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Title

Frankness in Gethsemane

Award Winner

Recipient of the 10th Annual Graduate Student Symposium Award, Creative Performances - Second Place (2017)

To go to the Graduate Student Symposium event page, Click here

Presentation Type

Creative Performance

Abstract

Even in the absurdity of their work, or abandonment of the typical convention, in their run-ons, Ginsberg and O’Hara communicate an ethereal holiness.

This poetry collection rhetorically addresses Ginsberg and O’Hara, adopting qualities of their work, while pushing in my own experience and voice. Strangely enough, I am drawn to the questioning inside O’Hara’s work over his stylistic abandonment of punctuation. There’s something honest and cutting in his interwoven questions, rendered imperative by periods, a dialogue that works back and forth between--Frank talking to himself. I take hold of Frank’s absurdist qualities, the strange thing he does with words, cramping in what I might describe as side jokes or an inclusion that puts the poem slightly off its rocker. This fight for form morphs into an invocation, almost a confessional poetry. In the construction of my own poetry, I suddenly find myself using ‘Frank’ repeatedly, calling out to him continuously in an attempt to get a feel for what he does. The fight for form becomes a fight for Frank. I open a strange dialogue between the pair of us.

The ultimate question I address within this body of the work: are we children of circumstance completely, bound to fight against whatever will is opposed? I deconstruct concepts of holiness and scatter religious questions amidst the milieu of a Midwestern childhood.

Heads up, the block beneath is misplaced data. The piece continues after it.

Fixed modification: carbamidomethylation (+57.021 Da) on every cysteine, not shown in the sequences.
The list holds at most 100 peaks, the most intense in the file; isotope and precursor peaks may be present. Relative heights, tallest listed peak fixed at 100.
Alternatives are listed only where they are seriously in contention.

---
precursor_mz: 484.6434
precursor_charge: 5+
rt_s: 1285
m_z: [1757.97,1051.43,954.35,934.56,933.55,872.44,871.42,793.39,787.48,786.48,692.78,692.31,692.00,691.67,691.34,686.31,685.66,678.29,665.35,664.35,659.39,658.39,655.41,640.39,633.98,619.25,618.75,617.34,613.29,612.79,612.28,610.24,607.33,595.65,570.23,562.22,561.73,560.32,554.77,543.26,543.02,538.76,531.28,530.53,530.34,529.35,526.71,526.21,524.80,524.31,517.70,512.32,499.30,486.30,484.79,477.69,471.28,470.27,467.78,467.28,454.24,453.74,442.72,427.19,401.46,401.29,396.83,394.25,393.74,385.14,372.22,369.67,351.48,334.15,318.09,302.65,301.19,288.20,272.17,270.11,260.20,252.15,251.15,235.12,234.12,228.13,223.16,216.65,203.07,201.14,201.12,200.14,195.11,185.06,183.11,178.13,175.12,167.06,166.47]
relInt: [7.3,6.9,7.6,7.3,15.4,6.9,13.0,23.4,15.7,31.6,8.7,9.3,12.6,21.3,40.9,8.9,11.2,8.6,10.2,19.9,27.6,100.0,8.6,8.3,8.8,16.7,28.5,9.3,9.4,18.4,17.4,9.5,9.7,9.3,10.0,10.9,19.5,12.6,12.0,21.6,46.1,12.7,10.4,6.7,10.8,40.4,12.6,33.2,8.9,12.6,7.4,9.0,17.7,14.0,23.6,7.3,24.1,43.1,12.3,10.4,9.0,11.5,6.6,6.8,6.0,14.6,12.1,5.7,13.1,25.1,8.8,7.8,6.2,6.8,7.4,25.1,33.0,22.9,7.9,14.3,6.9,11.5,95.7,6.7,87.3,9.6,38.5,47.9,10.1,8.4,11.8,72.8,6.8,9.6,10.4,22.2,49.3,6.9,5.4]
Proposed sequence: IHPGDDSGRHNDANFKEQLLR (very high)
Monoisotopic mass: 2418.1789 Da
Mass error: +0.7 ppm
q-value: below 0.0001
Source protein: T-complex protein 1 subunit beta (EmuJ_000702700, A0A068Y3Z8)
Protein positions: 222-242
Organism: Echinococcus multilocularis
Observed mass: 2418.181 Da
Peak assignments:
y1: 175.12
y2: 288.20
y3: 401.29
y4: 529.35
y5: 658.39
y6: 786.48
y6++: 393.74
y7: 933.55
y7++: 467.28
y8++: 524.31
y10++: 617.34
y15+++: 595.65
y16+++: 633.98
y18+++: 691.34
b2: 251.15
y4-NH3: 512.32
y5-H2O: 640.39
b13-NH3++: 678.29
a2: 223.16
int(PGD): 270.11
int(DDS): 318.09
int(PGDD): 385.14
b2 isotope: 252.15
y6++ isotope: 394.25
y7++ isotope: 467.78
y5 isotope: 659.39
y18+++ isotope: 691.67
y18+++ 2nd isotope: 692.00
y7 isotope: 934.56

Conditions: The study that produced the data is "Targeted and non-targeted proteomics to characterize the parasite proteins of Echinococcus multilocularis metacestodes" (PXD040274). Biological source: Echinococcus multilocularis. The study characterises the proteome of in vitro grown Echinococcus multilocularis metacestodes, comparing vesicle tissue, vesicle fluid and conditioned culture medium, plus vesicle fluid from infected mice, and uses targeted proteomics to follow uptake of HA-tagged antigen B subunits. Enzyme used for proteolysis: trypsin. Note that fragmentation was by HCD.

Start Date

4-4-2017 12:00 PM

End Date

4-4-2017 2:30 PM

Faculty Advisor

Jeremy Schraffenberger

Department

Department of Languages and Literatures

Comments

Location: Great Reading Room, Seerley Hall

Embargo Date

4-4-2017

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Apr 4th, 12:00 PM Apr 4th, 2:30 PM

Frankness in Gethsemane

Even in the absurdity of their work, or abandonment of the typical convention, in their run-ons, Ginsberg and O’Hara communicate an ethereal holiness.

This poetry collection rhetorically addresses Ginsberg and O’Hara, adopting qualities of their work, while pushing in my own experience and voice. Strangely enough, I am drawn to the questioning inside O’Hara’s work over his stylistic abandonment of punctuation. There’s something honest and cutting in his interwoven questions, rendered imperative by periods, a dialogue that works back and forth between--Frank talking to himself. I take hold of Frank’s absurdist qualities, the strange thing he does with words, cramping in what I might describe as side jokes or an inclusion that puts the poem slightly off its rocker. This fight for form morphs into an invocation, almost a confessional poetry. In the construction of my own poetry, I suddenly find myself using ‘Frank’ repeatedly, calling out to him continuously in an attempt to get a feel for what he does. The fight for form becomes a fight for Frank. I open a strange dialogue between the pair of us.

The ultimate question I address within this body of the work: are we children of circumstance completely, bound to fight against whatever will is opposed? I deconstruct concepts of holiness and scatter religious questions amidst the milieu of a Midwestern childhood.